The view of Marat was that “the rich have so long sucked out the marrow of the people that they are now visited with a crushing retribution.” Attempts were made to collect money by means of forced loans with a view to keeping down the cost of living.
“The laws of the maximum” were passed which fixed the prices of grains and other necessaries of life and rates of wages. It was also provided that everybody was to be addressed as “citizen”. There was to be no gradation in society.
(8) After the fall of Robespierre in July 1794, the laws against the suspects and the laws of the maximum were repealed. The Revolutionary Tribunal was suppressed. By 1795, France was definitely committed to republican form of Government. The constitution which had been drawn up by the Girondists in 1791 was set aside and a new one was prepared in 1795.
According to the new constitution, France was to have two chambers a lower house consisting of 500 members and a Council of Ancients consisting of 250 members to examine and enact the laws. The executive authority in the State was entrusted to a Committee of five Directors known as the Directory. The Directors were to be elected by the legislature and they were to appoint the ministers of the State who were to supervise the enforcement of the laws.
(9) The National Convention was most successful in its organisation of higher education. Only two war-time establishments, the Ecole de Mars, which was a revolutionary military academy and the Ecole Normale, a training school, ended with the Revolution. The other scientific schools were permanent. The School of Public Works later on called the Polytechnic School was established in 1794 to train civil and military engineers.
A School of Oriental Languages was set up to keep a close contact with the East. In 1793, the Jardin due roi was reorganised and enlarged into the Museum of Natural History. Its collection was enriched. The most distinguished scientists of France were given subsidies to carry on their researches in its laboratories. Later on, public lectures were given by these savants.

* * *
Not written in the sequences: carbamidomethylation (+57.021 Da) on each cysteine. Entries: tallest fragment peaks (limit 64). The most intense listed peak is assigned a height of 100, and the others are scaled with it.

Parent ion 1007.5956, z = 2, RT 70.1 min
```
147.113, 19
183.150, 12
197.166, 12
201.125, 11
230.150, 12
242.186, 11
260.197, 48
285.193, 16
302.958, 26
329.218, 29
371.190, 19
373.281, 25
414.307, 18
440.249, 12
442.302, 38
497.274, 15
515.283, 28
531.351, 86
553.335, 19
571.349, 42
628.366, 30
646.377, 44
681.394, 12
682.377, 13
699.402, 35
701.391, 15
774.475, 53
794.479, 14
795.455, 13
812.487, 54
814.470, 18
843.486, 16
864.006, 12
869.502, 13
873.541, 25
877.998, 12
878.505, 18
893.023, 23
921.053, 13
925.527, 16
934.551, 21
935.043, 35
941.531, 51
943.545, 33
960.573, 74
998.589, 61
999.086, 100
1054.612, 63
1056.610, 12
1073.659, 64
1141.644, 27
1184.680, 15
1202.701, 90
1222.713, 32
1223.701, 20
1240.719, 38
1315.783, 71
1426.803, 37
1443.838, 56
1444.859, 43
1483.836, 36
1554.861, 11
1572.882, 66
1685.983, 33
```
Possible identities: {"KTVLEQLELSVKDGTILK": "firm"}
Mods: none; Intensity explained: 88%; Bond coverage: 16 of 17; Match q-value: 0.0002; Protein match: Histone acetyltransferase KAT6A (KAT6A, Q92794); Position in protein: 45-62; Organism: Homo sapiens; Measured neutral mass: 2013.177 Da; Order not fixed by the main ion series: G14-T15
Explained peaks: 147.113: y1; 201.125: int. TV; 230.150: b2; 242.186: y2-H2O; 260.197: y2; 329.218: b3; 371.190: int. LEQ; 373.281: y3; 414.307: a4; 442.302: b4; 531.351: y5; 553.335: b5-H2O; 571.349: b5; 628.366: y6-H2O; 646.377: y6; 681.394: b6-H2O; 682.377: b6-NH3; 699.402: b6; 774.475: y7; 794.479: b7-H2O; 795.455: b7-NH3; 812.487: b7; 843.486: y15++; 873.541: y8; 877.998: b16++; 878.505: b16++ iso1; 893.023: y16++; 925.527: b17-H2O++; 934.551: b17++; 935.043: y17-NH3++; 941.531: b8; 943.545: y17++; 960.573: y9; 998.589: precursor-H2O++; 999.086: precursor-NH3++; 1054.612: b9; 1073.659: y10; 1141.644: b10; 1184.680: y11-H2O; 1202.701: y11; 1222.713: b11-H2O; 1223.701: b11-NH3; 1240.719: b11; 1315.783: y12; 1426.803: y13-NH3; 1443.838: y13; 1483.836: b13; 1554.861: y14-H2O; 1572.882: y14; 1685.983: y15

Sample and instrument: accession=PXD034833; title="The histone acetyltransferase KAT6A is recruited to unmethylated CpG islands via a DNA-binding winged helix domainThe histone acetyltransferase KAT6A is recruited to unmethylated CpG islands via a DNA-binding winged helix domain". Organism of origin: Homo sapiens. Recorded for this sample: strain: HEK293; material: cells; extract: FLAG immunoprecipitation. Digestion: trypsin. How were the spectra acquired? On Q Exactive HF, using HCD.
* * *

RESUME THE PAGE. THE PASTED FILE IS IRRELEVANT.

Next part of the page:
A National Conservatory of Arts and Industries was organised as “a museum and a school for industry.” Three schools of medicine were founded in 1794 and they gave theoretical and practical instruction to students who were chosen on a competitive basis.
In place of the old universities and academies, the National Convention set up a National Institute on 25 October 1795. It was divided into three classes: physical and mathematical sciences, moral and political sciences and literature and fine arts. More than 100 distinguished savants were summoned by the Government to make the National Institute “the representative body of the republic of letters.”
5. Reign of Terror (1793-94):
It seems desirable to write in detail about the Reign of Terror which began officially with the institution of the Revolutionary Tribunal on 9 March 1793, and ended with the guillotining of Robespierre on 29 July, 1794. To some persons, the Reign of Terror seemed to be aimlessly bloody, disgusting and unnecessary. To others, it appeared to be altogether essential.
It is stated that “stern discipline can manufacture collective heroism.” After the mis-government of the Girondists, France was badly in need of stem discipline. There were thousands of Frenchmen who were disloyal and cowardly and the Reign of Terror was considered to be essential for them. In order to save France from internal troubles and the danger from foreign invaders, it was considered necessary to turn France into an armed camp. The need was urgent and consequently the measures had to be both stem and speedy.
The Reign of Terror has been described as martial law gone mad. Popular fear, mingled with fury against the counter revolutionaries, took the form of a military organisation. The exigency of the circumstances demanded that something should be done to make the Frenchmen march to the front to fight the enemies and that was made possible by the Reign of Terror which enabled Danton, Carnot and St. Just to meet the situation. Danton was neither blood-thirsty nor corrupt.